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Verizon Wireless Sues Rochester, N.Y. for Discrimination Over Forthcoming 5G Small Cells

Verizon Wireless has sued the City of Rochester, N.Y. in a potentially precedent-setting case, for demanding excessive and discriminatory fees to use public rights-of-way to deploy a fiber backhaul network and hundreds of small cells to support the introduction of 5G wireless service in the community.

The lawsuit, Cellco Partnership (d/b/a Verizon Wireless) v. City of Rochester seeks a declaratory judgment acknowledging that local laws regarding the use of rights-of-way by telecommunications companies have been largely overridden by the Trump Administration’s Federal Communications Commission. Under FCC guidelines, the maximum compensation rate a city can generally collect is $270 annually for each small cell site, far less than what the City of Rochester hopes to collect from telecommunications companies planning to dig up streets and place hundreds of small cell antennas on utility and light poles across the city.

The two parties are far apart on what defines fair and just compensation. In early 2019, the City of Rochester introduced a new fee schedule that seeks $1,500 annually for the use of each publicly owned utility or light pole, and $1,000 per standalone “smart pole” erected by a wireless company to support a small cell. Verizon Wireless wants to pay no more than $270 annually for either type.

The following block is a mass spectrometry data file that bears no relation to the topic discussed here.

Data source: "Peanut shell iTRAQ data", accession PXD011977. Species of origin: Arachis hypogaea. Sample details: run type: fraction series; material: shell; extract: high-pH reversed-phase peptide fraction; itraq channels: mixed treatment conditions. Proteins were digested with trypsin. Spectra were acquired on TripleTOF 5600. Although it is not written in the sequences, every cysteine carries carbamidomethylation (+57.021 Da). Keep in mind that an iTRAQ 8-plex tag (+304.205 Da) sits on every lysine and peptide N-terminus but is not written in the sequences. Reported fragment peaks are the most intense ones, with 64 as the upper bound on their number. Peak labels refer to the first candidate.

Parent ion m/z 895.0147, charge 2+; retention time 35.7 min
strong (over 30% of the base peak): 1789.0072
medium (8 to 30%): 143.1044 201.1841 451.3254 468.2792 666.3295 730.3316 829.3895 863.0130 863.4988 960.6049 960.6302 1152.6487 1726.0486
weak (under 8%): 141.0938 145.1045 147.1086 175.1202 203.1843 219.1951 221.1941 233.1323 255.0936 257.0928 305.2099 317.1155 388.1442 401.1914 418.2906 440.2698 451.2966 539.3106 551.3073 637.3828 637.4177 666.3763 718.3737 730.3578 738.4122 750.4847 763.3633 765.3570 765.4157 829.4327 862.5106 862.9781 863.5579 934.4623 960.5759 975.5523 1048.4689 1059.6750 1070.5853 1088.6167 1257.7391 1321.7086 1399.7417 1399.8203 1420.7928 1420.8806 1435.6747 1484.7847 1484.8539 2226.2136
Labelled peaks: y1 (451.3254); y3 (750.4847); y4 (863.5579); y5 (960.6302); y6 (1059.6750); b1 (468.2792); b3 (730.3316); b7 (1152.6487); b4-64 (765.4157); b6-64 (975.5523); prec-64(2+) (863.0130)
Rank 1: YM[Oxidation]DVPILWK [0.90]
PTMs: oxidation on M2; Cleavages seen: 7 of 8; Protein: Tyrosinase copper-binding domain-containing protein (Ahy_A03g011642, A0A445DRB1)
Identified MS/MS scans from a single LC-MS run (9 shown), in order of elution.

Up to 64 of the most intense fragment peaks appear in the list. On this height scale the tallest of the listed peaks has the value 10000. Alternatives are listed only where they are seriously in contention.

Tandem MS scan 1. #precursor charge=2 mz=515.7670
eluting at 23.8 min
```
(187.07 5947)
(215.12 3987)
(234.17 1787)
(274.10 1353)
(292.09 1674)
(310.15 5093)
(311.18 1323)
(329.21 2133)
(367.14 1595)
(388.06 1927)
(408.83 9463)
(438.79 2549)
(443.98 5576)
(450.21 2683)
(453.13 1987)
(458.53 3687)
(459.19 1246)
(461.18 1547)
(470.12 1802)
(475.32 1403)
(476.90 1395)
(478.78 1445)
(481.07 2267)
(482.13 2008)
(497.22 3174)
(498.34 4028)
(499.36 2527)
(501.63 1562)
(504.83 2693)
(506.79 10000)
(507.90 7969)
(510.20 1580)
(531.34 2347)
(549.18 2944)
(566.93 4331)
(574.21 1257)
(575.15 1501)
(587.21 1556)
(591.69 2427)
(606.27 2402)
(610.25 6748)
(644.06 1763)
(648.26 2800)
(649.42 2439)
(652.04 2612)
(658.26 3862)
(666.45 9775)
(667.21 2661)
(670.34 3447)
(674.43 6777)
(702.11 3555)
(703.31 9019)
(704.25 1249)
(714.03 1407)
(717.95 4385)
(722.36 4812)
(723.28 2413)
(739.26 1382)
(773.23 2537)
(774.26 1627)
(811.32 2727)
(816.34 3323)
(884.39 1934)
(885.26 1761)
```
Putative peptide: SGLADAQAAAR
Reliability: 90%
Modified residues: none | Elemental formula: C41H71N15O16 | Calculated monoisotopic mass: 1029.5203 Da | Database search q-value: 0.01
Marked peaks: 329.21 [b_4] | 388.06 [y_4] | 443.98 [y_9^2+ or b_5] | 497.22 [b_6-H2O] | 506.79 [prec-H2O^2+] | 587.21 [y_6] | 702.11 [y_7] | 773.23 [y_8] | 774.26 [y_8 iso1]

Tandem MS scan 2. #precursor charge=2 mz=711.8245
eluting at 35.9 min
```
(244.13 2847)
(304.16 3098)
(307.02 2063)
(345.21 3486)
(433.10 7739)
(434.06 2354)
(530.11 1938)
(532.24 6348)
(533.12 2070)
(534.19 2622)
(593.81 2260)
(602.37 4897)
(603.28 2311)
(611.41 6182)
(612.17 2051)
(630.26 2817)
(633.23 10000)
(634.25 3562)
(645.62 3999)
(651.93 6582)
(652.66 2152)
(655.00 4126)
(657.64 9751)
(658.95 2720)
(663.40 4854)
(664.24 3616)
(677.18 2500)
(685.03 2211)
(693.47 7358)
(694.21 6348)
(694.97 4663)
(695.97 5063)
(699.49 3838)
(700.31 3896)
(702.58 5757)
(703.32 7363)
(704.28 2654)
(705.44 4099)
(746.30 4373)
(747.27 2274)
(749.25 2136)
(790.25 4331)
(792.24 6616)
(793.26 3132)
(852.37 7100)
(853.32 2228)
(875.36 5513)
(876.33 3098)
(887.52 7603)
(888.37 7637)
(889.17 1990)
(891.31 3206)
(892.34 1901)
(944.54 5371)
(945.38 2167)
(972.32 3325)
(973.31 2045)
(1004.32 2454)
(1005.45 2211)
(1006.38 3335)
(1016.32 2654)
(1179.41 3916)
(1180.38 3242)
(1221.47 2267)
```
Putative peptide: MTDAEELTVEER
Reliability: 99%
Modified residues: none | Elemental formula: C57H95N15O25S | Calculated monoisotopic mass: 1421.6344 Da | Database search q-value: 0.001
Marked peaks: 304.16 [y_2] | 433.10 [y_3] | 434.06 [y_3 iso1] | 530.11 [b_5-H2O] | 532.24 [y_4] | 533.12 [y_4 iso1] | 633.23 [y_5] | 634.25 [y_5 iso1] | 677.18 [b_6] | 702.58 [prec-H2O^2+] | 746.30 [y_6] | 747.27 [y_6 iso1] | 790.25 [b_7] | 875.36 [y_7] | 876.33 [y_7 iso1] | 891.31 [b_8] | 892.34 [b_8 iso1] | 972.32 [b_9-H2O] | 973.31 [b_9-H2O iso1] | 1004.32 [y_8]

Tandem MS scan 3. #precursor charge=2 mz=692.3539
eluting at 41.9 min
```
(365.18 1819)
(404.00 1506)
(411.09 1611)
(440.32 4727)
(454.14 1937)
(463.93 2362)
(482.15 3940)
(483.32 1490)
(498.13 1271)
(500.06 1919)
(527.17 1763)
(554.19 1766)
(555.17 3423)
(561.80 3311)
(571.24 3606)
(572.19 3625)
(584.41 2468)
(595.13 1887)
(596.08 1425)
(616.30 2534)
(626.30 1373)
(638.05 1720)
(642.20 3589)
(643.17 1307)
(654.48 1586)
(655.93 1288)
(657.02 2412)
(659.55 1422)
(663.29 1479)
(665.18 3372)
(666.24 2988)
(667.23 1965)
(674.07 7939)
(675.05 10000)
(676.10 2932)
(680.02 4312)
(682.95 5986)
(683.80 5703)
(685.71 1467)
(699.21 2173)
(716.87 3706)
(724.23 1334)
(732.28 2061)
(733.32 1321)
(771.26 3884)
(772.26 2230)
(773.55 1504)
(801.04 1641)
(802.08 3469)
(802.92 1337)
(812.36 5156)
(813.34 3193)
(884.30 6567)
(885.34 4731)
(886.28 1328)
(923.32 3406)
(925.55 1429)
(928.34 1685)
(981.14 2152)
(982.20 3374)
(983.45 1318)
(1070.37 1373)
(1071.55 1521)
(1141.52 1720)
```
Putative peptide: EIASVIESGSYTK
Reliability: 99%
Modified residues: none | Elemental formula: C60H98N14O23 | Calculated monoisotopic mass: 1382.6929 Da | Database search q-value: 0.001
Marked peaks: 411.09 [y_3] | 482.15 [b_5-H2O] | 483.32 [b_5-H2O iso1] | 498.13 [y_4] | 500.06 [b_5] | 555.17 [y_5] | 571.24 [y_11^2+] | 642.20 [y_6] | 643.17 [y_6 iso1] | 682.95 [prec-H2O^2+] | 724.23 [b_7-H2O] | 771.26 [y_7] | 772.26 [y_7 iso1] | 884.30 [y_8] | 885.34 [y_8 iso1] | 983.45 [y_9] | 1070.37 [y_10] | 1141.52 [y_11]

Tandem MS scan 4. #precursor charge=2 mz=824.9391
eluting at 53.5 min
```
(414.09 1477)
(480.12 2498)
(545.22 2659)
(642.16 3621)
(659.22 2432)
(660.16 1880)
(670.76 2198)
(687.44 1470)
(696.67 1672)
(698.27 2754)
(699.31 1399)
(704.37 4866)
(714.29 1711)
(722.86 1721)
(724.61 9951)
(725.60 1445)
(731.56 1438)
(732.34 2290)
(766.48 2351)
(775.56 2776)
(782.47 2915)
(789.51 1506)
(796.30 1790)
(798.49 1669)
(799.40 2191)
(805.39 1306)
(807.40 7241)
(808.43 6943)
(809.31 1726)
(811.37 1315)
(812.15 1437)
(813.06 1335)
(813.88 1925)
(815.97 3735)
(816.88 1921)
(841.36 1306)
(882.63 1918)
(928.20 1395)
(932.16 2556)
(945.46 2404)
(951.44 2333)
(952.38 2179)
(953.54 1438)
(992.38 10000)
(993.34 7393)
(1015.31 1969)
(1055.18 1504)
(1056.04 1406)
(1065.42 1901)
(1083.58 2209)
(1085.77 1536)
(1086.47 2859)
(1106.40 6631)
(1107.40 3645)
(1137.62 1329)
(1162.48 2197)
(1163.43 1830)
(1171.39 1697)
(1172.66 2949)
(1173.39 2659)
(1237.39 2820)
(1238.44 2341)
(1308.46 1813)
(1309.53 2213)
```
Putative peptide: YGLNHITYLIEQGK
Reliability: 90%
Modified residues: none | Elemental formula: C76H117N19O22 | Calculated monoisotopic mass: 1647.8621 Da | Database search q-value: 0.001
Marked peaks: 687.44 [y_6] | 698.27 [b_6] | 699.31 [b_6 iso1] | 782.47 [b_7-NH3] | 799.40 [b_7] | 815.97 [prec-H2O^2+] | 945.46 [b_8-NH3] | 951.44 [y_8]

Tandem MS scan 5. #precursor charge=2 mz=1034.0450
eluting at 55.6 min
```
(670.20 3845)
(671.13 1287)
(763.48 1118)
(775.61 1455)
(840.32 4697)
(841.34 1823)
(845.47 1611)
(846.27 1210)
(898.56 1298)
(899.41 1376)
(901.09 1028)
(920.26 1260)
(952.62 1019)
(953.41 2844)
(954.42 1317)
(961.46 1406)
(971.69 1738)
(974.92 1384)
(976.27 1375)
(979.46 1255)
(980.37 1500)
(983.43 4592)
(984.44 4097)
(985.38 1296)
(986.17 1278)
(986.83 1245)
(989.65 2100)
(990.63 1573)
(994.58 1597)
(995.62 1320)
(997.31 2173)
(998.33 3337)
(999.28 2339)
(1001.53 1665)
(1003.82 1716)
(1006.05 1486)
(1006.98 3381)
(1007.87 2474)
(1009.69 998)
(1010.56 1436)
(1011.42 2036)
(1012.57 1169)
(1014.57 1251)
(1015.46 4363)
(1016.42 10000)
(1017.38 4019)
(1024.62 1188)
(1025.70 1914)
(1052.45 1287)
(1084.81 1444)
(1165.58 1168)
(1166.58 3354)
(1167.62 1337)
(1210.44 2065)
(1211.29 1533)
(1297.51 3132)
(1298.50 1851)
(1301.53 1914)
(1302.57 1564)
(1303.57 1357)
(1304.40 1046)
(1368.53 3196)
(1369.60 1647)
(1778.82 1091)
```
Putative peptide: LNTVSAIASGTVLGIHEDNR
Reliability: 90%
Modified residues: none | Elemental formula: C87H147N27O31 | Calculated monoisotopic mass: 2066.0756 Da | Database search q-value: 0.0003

The City also wants compensation to cover “administrative costs for retaining and managing documents and records,” “costs for managing, coordinating and responding to public concerns and complaints,” and “the costs of the City’s self-insurance.” Verizon Wireless’ attorneys argue that the FCC’s “presumptive limit” of $270 annually is all-inclusive, and therefore the fees requested are inherently unreasonable.

The City ordinance is also designed to discourage providers from installing cables on existing utility poles, preferring underground installation.

“Aerial installation of fiber or other telecommunications facilities and accessory equipment strung between poles, buildings, or other facilities, is strongly discouraged due to area weather, safety concerns, limited capacity, and aesthetic disturbances,” the ordinance reads. But Verizon Wireless argues the extra fees demanded by the City for underground burial of fiber optic cable are illegal under federal law.

“The Code’s ‘underground’ fee structure is not a reasonable approximation of actual cost, is not objectively determined, and is discriminatory,” Verizon Wireless argues.

The City’s fees for fiber optic cable installation are significant. Verizon Wireless’ lawsuit notes fees start at $10,000 for up to 2,500 linear feet of installed fiber optic cable, plus an additional $1.50 for each additional foot from 2,500-12,500 feet and $0.75 for each additional foot above 12,500 feet. After the first year, fees continue at $5,000 annually for up to 2,500 feet, $1 for each additional foot from 2,500-12,500 feet, and $0.50 for each additional foot above 12,500 feet. Somewhat lower fees apply if Verizon places its fiber cables in an existing conduit with other cables, or if it uses directional boring to place conduit and wiring without disturbing lawns, roads, or sidewalks.